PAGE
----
Theorist Andrew T Austin, who invented the IEMT brand of eye movement work, has suggested that the ligaments and muscles that control the eyes are neurotically hard-wired to certain parts of the brain. Certainly, when eyes go up we know there is a lot more visual processing going on, when they are level, the temporal lobes (voice, sound) are most active. This has two consequences for hypnotists. One, that we can easily follow the basic brain strategies that people use to get themselves stuck and this has been utilised by Neuro Linguistic Programmers since Richard Bandler popularised this finding in the 80’s. The second, more recent, finding is that by forcing people to trace a different pattern with their eyes when thinking of a traumatic memory, you start to create confusion in the replaying of that memory. Most importantly, if the memory’s not the same, it wont feel the same.
What Makes a Movie Scary?
Or how do we scare ourselves? One of the basic premises of NLP is that the brain encodes similar memories in similar ways. Scary memories might be experienced as vivid, colour, ‘in your face’. Pleasant memories might be less focused, softer colours, more panoramic and distant. Most people aren’t aware of these differences but the information is there with a little introspection. These differences vary from person to person although there are some factors are quite common, such as distance and brightness.
An NLP treatment for a bad memory might involve trying to change how the scary movie is experienced, perhaps making it fuzzier, further away, less colourful and this works extremely well since the bad feelings just fall away. The skill is in making the memory stick in the new way. And this is where the eye movement therapy is particularly good. Thinking of a traumatic memory and moving your eyes in a different way whilst trying to access the memory makes the usual access of that memory different. All of a sudden the memory is fuzzier, less focused, further away, oh, and it just doesn’t feel important any more. I shouldn’t be surprised any more when that happens but it still amazes me when it happens time after time. The transition can be night and day for most clients and with a little persistence and a little skill, a scary and imposing movie that’s 10/10 becomes a 1/10 boring and old and “I’m done with it.”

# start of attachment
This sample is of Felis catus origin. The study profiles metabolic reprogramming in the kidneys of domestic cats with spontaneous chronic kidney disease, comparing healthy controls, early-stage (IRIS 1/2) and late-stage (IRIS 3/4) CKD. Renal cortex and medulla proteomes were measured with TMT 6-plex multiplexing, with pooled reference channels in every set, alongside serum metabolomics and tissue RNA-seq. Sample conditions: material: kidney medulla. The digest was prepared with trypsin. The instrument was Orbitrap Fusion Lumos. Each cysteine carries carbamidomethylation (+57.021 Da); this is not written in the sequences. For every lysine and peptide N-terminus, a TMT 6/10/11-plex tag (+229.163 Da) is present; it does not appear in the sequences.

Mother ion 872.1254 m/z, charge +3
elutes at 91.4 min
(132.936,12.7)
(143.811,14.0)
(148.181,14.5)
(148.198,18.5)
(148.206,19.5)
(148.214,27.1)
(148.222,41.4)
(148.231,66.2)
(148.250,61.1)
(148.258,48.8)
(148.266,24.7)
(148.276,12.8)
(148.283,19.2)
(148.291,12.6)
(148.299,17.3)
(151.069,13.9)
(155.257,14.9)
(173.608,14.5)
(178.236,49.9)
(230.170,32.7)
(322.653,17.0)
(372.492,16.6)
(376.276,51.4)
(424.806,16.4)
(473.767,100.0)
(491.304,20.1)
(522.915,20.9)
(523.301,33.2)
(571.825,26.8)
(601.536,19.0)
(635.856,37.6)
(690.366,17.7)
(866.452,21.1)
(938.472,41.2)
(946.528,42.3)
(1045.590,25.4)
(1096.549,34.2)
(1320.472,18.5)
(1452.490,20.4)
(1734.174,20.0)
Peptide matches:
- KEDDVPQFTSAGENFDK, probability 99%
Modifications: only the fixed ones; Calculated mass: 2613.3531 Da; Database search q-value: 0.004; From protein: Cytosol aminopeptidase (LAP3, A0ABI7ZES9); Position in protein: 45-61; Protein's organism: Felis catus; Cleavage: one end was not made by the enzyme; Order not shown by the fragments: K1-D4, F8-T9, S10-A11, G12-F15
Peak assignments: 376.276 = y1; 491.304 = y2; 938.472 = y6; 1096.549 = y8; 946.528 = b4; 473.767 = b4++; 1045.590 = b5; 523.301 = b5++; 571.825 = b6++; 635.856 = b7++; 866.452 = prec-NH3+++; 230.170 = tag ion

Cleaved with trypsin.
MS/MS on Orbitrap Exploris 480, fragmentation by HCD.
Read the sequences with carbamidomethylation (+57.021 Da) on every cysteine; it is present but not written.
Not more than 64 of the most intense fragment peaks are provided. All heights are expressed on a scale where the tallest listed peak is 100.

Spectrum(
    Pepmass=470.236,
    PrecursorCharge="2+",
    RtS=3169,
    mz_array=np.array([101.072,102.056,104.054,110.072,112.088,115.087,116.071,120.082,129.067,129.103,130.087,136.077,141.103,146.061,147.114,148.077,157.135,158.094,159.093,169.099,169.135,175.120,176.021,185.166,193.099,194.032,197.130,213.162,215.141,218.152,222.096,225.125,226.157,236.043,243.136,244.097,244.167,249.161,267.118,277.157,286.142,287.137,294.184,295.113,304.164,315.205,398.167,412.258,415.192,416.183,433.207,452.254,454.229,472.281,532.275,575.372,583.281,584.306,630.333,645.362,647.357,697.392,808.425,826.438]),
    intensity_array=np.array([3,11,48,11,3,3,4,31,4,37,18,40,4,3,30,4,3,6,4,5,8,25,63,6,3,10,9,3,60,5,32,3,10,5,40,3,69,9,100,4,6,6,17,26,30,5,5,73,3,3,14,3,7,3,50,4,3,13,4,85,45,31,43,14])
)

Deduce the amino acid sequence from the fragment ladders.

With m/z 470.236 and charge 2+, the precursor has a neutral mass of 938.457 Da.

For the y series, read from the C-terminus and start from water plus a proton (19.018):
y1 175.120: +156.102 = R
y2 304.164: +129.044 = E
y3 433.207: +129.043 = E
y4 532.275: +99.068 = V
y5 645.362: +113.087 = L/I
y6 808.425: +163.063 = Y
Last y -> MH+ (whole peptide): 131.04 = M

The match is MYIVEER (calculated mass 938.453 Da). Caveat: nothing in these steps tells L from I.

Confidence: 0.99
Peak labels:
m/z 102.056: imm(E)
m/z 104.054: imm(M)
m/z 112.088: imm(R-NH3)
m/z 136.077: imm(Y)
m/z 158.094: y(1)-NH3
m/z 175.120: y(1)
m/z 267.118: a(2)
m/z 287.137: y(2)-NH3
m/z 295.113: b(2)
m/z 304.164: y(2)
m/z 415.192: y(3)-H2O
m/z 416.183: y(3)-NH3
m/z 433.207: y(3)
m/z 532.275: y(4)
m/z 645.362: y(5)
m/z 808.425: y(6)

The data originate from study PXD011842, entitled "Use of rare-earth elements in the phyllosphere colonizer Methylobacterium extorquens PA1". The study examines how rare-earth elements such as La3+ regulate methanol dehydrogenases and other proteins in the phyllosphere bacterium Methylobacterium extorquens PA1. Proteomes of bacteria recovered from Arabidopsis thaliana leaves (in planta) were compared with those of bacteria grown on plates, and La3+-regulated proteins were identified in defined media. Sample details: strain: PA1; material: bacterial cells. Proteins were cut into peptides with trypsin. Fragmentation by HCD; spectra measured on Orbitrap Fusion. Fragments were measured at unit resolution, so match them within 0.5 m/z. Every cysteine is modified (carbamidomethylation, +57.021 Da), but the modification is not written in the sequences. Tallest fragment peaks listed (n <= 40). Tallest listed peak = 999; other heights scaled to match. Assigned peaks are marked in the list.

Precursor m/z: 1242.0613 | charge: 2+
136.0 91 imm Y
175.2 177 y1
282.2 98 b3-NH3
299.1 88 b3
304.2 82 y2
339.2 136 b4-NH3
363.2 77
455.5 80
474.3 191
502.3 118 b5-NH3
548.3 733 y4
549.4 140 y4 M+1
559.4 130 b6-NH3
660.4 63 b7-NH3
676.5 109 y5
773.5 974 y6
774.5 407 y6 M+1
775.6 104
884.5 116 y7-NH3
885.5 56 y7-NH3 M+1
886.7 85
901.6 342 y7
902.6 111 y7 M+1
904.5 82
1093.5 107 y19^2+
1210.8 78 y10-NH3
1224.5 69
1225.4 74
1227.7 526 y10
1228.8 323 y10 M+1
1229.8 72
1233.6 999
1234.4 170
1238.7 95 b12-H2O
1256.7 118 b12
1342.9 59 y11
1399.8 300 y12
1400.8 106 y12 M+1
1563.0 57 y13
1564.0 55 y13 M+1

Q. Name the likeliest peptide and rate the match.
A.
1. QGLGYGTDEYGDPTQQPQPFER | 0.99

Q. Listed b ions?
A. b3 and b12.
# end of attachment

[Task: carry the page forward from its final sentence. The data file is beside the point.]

I use IEMT for at least a part of the session in about a third of the clients I see. It’s faster than traditional hypnosis treatments and the client knows the issue is done before they leave the room. Whilst therapists use it primarily for PTSD, I think this misses the point and this is part of the problem of labelling our clients. The originating cause for many of the clients I see is something traumatic that happened to them that have not properly dealt with. This comes out in many ways such as avoidance, anger, temper, regret, shame, guilt, worry, panic attacks. These are the emotions of depression and anxiety (see ‘The Three Pillars of Depression’). I find that using IEMT on these strong emotions creates a ‘clearing-out’ for my clients that gives them their lives back. They describe it as having a huge weight lifted.
If you’re troubled by trauma, or strong negative emotions, the likelihood is that these can be treated quickly and easily, without any need to go into your childhood or beat-up furniture. Book a session now if this sounds like a good idea.